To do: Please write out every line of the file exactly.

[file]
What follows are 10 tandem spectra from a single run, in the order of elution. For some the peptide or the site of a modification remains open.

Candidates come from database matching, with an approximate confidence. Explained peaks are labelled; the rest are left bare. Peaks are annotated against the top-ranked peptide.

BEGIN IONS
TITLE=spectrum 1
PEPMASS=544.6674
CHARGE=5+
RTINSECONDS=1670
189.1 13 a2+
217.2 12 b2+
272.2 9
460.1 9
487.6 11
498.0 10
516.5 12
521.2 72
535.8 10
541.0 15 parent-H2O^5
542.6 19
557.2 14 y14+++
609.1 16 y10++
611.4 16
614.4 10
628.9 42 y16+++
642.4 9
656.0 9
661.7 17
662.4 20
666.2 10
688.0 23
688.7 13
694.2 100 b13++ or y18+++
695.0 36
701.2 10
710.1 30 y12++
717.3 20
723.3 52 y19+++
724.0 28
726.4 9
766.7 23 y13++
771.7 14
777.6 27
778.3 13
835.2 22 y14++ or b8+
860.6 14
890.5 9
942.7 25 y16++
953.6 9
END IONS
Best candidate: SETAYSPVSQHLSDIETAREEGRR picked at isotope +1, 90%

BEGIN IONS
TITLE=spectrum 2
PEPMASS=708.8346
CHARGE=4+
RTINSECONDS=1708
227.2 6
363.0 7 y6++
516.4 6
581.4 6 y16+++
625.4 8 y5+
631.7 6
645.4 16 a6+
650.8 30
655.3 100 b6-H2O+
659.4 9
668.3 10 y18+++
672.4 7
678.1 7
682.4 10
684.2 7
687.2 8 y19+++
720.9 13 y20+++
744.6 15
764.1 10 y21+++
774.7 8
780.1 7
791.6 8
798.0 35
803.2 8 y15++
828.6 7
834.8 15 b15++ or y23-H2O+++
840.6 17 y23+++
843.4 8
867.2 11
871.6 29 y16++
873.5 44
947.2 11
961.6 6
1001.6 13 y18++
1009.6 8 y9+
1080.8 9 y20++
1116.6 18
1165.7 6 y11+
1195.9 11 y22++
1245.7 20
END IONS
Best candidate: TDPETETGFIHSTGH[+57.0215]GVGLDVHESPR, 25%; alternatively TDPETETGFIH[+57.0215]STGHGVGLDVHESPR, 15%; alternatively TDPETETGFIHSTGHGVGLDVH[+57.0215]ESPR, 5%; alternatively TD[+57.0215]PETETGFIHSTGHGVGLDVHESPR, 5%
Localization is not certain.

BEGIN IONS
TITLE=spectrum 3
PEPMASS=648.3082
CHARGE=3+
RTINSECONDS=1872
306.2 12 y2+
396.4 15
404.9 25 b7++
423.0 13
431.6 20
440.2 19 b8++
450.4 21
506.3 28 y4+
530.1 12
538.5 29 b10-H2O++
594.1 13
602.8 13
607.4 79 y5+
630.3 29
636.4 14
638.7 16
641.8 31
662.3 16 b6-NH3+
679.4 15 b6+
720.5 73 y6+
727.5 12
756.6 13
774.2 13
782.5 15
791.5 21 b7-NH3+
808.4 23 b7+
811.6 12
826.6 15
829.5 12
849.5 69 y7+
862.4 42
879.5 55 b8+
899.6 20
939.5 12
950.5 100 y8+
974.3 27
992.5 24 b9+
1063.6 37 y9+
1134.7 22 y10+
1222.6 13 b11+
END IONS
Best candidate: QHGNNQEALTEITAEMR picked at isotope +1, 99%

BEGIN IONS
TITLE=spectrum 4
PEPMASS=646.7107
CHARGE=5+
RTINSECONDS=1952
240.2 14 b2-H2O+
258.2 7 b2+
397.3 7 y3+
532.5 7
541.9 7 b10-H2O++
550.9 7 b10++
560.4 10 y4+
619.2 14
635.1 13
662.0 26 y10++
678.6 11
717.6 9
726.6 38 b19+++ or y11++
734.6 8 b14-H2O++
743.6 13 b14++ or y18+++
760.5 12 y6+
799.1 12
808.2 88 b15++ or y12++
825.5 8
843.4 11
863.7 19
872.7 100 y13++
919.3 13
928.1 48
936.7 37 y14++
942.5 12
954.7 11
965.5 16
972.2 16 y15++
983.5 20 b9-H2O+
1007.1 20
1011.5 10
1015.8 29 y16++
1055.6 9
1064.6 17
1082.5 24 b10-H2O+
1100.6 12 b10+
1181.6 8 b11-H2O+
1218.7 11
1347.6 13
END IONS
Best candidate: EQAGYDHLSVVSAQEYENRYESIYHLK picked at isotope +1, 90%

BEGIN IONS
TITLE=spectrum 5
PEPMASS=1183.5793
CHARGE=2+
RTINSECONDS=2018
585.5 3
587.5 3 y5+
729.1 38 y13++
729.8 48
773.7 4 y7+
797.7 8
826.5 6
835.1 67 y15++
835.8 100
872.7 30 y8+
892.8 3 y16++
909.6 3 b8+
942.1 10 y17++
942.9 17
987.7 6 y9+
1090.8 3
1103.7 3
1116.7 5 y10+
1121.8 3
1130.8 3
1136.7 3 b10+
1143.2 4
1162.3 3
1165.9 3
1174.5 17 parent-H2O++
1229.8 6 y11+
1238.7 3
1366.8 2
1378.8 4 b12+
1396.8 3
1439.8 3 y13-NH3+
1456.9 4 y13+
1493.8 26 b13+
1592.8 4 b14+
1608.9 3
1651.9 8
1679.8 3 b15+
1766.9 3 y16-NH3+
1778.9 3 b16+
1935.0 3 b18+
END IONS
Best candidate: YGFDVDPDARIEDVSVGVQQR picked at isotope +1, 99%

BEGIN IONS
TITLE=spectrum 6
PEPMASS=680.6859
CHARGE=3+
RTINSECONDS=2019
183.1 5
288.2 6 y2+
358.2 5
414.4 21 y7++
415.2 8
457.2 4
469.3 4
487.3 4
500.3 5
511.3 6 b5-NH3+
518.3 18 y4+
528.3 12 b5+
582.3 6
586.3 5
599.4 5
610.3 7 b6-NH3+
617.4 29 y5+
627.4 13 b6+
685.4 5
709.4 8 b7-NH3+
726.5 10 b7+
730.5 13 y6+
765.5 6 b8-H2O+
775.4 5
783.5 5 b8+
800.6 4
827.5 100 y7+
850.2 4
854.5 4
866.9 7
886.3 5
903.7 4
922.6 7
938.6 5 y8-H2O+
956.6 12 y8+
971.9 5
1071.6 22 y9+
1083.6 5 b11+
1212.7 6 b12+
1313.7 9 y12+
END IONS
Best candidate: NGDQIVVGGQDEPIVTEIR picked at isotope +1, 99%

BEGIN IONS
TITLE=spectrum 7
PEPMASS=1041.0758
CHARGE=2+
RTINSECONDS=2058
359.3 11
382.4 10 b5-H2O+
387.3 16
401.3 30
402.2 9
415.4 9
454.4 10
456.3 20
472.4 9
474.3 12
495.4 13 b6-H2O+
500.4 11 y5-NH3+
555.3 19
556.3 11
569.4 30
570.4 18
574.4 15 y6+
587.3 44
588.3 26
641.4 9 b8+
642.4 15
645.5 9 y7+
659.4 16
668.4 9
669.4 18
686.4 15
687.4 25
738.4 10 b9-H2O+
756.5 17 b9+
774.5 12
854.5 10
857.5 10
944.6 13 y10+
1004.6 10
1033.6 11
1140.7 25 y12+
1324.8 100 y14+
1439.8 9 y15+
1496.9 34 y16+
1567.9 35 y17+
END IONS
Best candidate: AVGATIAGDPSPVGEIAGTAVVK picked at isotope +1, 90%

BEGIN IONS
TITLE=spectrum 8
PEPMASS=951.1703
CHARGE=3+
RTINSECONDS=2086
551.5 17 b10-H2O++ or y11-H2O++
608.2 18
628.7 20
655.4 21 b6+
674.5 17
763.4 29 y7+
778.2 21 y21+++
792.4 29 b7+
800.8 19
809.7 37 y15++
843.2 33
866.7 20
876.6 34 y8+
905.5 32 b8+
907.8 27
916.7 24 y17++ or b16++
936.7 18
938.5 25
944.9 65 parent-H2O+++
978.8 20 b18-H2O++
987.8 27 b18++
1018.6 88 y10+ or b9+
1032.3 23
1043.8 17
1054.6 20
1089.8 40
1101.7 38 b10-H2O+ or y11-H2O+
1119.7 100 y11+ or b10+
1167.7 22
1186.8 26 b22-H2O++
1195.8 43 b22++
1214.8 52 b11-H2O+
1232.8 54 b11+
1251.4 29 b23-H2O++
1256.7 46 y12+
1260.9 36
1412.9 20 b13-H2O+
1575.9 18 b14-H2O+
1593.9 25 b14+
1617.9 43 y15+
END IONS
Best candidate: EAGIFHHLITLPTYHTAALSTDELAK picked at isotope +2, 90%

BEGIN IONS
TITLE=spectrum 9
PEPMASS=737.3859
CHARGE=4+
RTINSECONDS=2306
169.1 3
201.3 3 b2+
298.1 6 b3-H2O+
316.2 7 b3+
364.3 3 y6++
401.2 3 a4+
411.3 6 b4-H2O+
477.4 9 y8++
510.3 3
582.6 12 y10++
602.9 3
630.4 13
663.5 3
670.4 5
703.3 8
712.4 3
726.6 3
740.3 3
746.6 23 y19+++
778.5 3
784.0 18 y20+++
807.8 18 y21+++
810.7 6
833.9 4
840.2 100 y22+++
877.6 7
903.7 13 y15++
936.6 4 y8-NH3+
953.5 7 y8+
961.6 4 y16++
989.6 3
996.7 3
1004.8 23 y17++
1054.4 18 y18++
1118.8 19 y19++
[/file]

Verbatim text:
What follows are 10 tandem spectra from a single run, in the order of elution. For some the peptide or the site of a modification remains open.

Candidates come from database matching, with an approximate confidence. Explained peaks are labelled; the rest are left bare. Peaks are annotated against the top-ranked peptide.

BEGIN IONS
TITLE=spectrum 1
PEPMASS=544.6674
CHARGE=5+
RTINSECONDS=1670
189.1 13 a2+
217.2 12 b2+
272.2 9
460.1 9
487.6 11
498.0 10
516.5 12
521.2 72
535.8 10
541.0 15 parent-H2O^5
542.6 19
557.2 14 y14+++
609.1 16 y10++
611.4 16
614.4 10
628.9 42 y16+++
642.4 9
656.0 9
661.7 17
662.4 20
666.2 10
688.0 23
688.7 13
694.2 100 b13++ or y18+++
695.0 36
701.2 10
710.1 30 y12++
717.3 20
723.3 52 y19+++
724.0 28
726.4 9
766.7 23 y13++
771.7 14
777.6 27
778.3 13
835.2 22 y14++ or b8+
860.6 14
890.5 9
942.7 25 y16++
953.6 9
END IONS
Best candidate: SETAYSPVSQHLSDIETAREEGRR picked at isotope +1, 90%

BEGIN IONS
TITLE=spectrum 2
PEPMASS=708.8346
CHARGE=4+
RTINSECONDS=1708
227.2 6
363.0 7 y6++
516.4 6
581.4 6 y16+++
625.4 8 y5+
631.7 6
645.4 16 a6+
650.8 30
655.3 100 b6-H2O+
659.4 9
668.3 10 y18+++
672.4 7
678.1 7
682.4 10
684.2 7
687.2 8 y19+++
720.9 13 y20+++
744.6 15
764.1 10 y21+++
774.7 8
780.1 7
791.6 8
798.0 35
803.2 8 y15++
828.6 7
834.8 15 b15++ or y23-H2O+++
840.6 17 y23+++
843.4 8
867.2 11
871.6 29 y16++
873.5 44
947.2 11
961.6 6
1001.6 13 y18++
1009.6 8 y9+
1080.8 9 y20++
1116.6 18
1165.7 6 y11+
1195.9 11 y22++
1245.7 20
END IONS
Best candidate: TDPETETGFIHSTGH[+57.0215]GVGLDVHESPR, 25%; alternatively TDPETETGFIH[+57.0215]STGHGVGLDVHESPR, 15%; alternatively TDPETETGFIHSTGHGVGLDVH[+57.0215]ESPR, 5%; alternatively TD[+57.0215]PETETGFIHSTGHGVGLDVHESPR, 5%
Localization is not certain.

BEGIN IONS
TITLE=spectrum 3
PEPMASS=648.3082
CHARGE=3+
RTINSECONDS=1872
306.2 12 y2+
396.4 15
404.9 25 b7++
423.0 13
431.6 20
440.2 19 b8++
450.4 21
506.3 28 y4+
530.1 12
538.5 29 b10-H2O++
594.1 13
602.8 13
607.4 79 y5+
630.3 29
636.4 14
638.7 16
641.8 31
662.3 16 b6-NH3+
679.4 15 b6+
720.5 73 y6+
727.5 12
756.6 13
774.2 13
782.5 15
791.5 21 b7-NH3+
808.4 23 b7+
811.6 12
826.6 15
829.5 12
849.5 69 y7+
862.4 42
879.5 55 b8+
899.6 20
939.5 12
950.5 100 y8+
974.3 27
992.5 24 b9+
1063.6 37 y9+
1134.7 22 y10+
1222.6 13 b11+
END IONS
Best candidate: QHGNNQEALTEITAEMR picked at isotope +1, 99%

BEGIN IONS
TITLE=spectrum 4
PEPMASS=646.7107
CHARGE=5+
RTINSECONDS=1952
240.2 14 b2-H2O+
258.2 7 b2+
397.3 7 y3+
532.5 7
541.9 7 b10-H2O++
550.9 7 b10++
560.4 10 y4+
619.2 14
635.1 13
662.0 26 y10++
678.6 11
717.6 9
726.6 38 b19+++ or y11++
734.6 8 b14-H2O++
743.6 13 b14++ or y18+++
760.5 12 y6+
799.1 12
808.2 88 b15++ or y12++
825.5 8
843.4 11
863.7 19
872.7 100 y13++
919.3 13
928.1 48
936.7 37 y14++
942.5 12
954.7 11
965.5 16
972.2 16 y15++
983.5 20 b9-H2O+
1007.1 20
1011.5 10
1015.8 29 y16++
1055.6 9
1064.6 17
1082.5 24 b10-H2O+
1100.6 12 b10+
1181.6 8 b11-H2O+
1218.7 11
1347.6 13
END IONS
Best candidate: EQAGYDHLSVVSAQEYENRYESIYHLK picked at isotope +1, 90%

BEGIN IONS
TITLE=spectrum 5
PEPMASS=1183.5793
CHARGE=2+
RTINSECONDS=2018
585.5 3
587.5 3 y5+
729.1 38 y13++
729.8 48
773.7 4 y7+
797.7 8
826.5 6
835.1 67 y15++
835.8 100
872.7 30 y8+
892.8 3 y16++
909.6 3 b8+
942.1 10 y17++
942.9 17
987.7 6 y9+
1090.8 3
1103.7 3
1116.7 5 y10+
1121.8 3
1130.8 3
1136.7 3 b10+
1143.2 4
1162.3 3
1165.9 3
1174.5 17 parent-H2O++
1229.8 6 y11+
1238.7 3
1366.8 2
1378.8 4 b12+
1396.8 3
1439.8 3 y13-NH3+
1456.9 4 y13+
1493.8 26 b13+
1592.8 4 b14+
1608.9 3
1651.9 8
1679.8 3 b15+
1766.9 3 y16-NH3+
1778.9 3 b16+
1935.0 3 b18+
END IONS
Best candidate: YGFDVDPDARIEDVSVGVQQR picked at isotope +1, 99%

BEGIN IONS
TITLE=spectrum 6
PEPMASS=680.6859
CHARGE=3+
RTINSECONDS=2019
183.1 5
288.2 6 y2+
358.2 5
414.4 21 y7++
415.2 8
457.2 4
469.3 4
487.3 4
500.3 5
511.3 6 b5-NH3+
518.3 18 y4+
528.3 12 b5+
582.3 6
586.3 5
599.4 5
610.3 7 b6-NH3+
617.4 29 y5+
627.4 13 b6+
685.4 5
709.4 8 b7-NH3+
726.5 10 b7+
730.5 13 y6+
765.5 6 b8-H2O+
775.4 5
783.5 5 b8+
800.6 4
827.5 100 y7+
850.2 4
854.5 4
866.9 7
886.3 5
903.7 4
922.6 7
938.6 5 y8-H2O+
956.6 12 y8+
971.9 5
1071.6 22 y9+
1083.6 5 b11+
1212.7 6 b12+
1313.7 9 y12+
END IONS
Best candidate: NGDQIVVGGQDEPIVTEIR picked at isotope +1, 99%

BEGIN IONS
TITLE=spectrum 7
PEPMASS=1041.0758
CHARGE=2+
RTINSECONDS=2058
359.3 11
382.4 10 b5-H2O+
387.3 16
401.3 30
402.2 9
415.4 9
454.4 10
456.3 20
472.4 9
474.3 12
495.4 13 b6-H2O+
500.4 11 y5-NH3+
555.3 19
556.3 11
569.4 30
570.4 18
574.4 15 y6+
587.3 44
588.3 26
641.4 9 b8+
642.4 15
645.5 9 y7+
659.4 16
668.4 9
669.4 18
686.4 15
687.4 25
738.4 10 b9-H2O+
756.5 17 b9+
774.5 12
854.5 10
857.5 10
944.6 13 y10+
1004.6 10
1033.6 11
1140.7 25 y12+
1324.8 100 y14+
1439.8 9 y15+
1496.9 34 y16+
1567.9 35 y17+
END IONS
Best candidate: AVGATIAGDPSPVGEIAGTAVVK picked at isotope +1, 90%

BEGIN IONS
TITLE=spectrum 8
PEPMASS=951.1703
CHARGE=3+
RTINSECONDS=2086
551.5 17 b10-H2O++ or y11-H2O++
608.2 18
628.7 20
655.4 21 b6+
674.5 17
763.4 29 y7+
778.2 21 y21+++
792.4 29 b7+
800.8 19
809.7 37 y15++
843.2 33
866.7 20
876.6 34 y8+
905.5 32 b8+
907.8 27
916.7 24 y17++ or b16++
936.7 18
938.5 25
944.9 65 parent-H2O+++
978.8 20 b18-H2O++
987.8 27 b18++
1018.6 88 y10+ or b9+
1032.3 23
1043.8 17
1054.6 20
1089.8 40
1101.7 38 b10-H2O+ or y11-H2O+
1119.7 100 y11+ or b10+
1167.7 22
1186.8 26 b22-H2O++
1195.8 43 b22++
1214.8 52 b11-H2O+
1232.8 54 b11+
1251.4 29 b23-H2O++
1256.7 46 y12+
1260.9 36
1412.9 20 b13-H2O+
1575.9 18 b14-H2O+
1593.9 25 b14+
1617.9 43 y15+
END IONS
Best candidate: EAGIFHHLITLPTYHTAALSTDELAK picked at isotope +2, 90%

BEGIN IONS
TITLE=spectrum 9
PEPMASS=737.3859
CHARGE=4+
RTINSECONDS=2306
169.1 3
201.3 3 b2+
298.1 6 b3-H2O+
316.2 7 b3+
364.3 3 y6++
401.2 3 a4+
411.3 6 b4-H2O+
477.4 9 y8++
510.3 3
582.6 12 y10++
602.9 3
630.4 13
663.5 3
670.4 5
703.3 8
712.4 3
726.6 3
740.3 3
746.6 23 y19+++
778.5 3
784.0 18 y20+++
807.8 18 y21+++
810.7 6
833.9 4
840.2 100 y22+++
877.6 7
903.7 13 y15++
936.6 4 y8-NH3+
953.5 7 y8+
961.6 4 y16++
989.6 3
996.7 3
1004.8 23 y17++
1054.4 18 y18++
1118.8 19 y19++